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NHL coach of the year out on his ear (Ted Nolan).

It's not too often that a person is told he is absolutely the best in his field and then finds himself out job-hunting shortly afterwards.

But that's exactly the situation Ted Nolan finds he's in.

During the National Hockey League's awards night held in Toronto on June 19, Nolan, having just completed his second season as the bench boss of the Buffalo Sabres, was named coach of the year.

But less than two weeks later, Nolan and the Sabres parted company. After a lot of very public speculation about his future with the club, the best coach in the league was offered a one-year contract extension by the team's newly-appointed general manager Darcy Regier.

Regier replaced John Muckler, a man with whom coach Nolan had a sometimes stormy relationship.

The offer of a one-year contract didn't satisfy Nolan, who was seeking the security of a three-year deal. The former Detroit Red Wing and Pittsburgh Penguin player who went on to an outstanding Major Junior coaching career with the Soo Greyhounds before making the jump to the big-league coaching ranks, found Regier's offer unsatisfactory, especially considering his accomplishments this past season.

At the start of the 1996-97 campaign, hockey insiders felt the Sabres would be a middle-of-the-pack, perhaps sub-500 team. But with Nolan providing the leadership and Dominik Hasek providing world-class goaltending, the Sabres finished on top of their division with a 40-30-12 record.

Dubbed the hardest working team in hockey, the Sabres' 92 points was good for sixth overall in the league standings. That's a dramatic improvement from the previous season when Buffalo finished 20th overall with a 33-42-7 mark.

Nolan, a 39-year-old Ojibway man from the Garden River reserve near Sault Sainte Marie, Ont., was pleasantly surprised when he heard his name announced as the coach of the year.

Members of the NHL Professional Hockey Writers' Association voted on the award. Nolan beat out a pair of other nominees, Ken Hitchcock of the Dallas Stars and Jacques Martin of the Ottawa Senators.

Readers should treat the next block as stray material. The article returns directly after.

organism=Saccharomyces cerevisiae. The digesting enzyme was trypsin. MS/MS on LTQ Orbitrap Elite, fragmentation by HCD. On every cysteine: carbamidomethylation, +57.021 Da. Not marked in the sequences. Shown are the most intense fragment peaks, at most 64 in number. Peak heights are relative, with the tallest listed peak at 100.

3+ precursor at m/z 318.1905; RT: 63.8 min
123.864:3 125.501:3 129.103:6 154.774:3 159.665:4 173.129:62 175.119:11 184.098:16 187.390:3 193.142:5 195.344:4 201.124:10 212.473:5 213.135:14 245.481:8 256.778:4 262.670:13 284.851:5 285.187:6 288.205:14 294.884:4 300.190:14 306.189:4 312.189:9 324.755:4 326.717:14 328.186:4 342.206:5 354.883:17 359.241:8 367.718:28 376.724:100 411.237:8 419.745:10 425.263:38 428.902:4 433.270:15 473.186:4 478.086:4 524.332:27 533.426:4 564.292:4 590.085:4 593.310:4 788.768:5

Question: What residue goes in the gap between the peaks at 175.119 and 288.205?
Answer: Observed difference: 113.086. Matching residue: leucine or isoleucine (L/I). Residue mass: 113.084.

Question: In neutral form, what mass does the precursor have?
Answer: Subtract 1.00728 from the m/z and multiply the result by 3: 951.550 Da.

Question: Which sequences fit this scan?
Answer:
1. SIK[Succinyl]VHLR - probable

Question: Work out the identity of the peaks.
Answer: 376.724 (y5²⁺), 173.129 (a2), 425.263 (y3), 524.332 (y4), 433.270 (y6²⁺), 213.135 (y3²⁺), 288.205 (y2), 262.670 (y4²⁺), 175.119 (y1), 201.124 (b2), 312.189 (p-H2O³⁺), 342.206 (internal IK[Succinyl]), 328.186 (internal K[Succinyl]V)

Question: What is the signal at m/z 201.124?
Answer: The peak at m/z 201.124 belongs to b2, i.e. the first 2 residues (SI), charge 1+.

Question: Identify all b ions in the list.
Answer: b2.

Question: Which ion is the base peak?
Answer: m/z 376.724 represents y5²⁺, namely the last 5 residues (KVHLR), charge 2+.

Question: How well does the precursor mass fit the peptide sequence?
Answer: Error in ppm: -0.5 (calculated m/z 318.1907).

"Being in the league for two years and then all of sudden you get an award...it certainly was well appreciated," said Nolan, who had also served as an assistant coach with the Hartford Whalers during the 1994-95 season.

Words were hard to come by for Nolan though, during his acceptance speech. Following some quick thank yous, Nolan was visibly shaken and it appeared a thunder-shower of tears was fast approaching. Then he quickly left the stage.

At the NHL Entry Draft two days later in Pittsburgh, Nolan elaborated on how he felt during the awards evening.

"I thought it was a very emotional night," he said. "A lot of players were thanking their families. I lost both my parents a few years ago and I guess I started thinking about them and how they would react in a situation like this. They weren't there. I wish they were there. Sometimes the emotions get the better of you. And they got the better of me that time."

Though the awards night was intended to celebrate accomplishments from the past hockey season, there was a somber tone to this year's affair. That's because the majority of people who came on stage were offering their best wishes to Detroit Red Wings' defenceman Vladimir Konstantinov and massage therapist Sergei Mnatsakanov, who were in serious condition following an auto accident earlier in the month.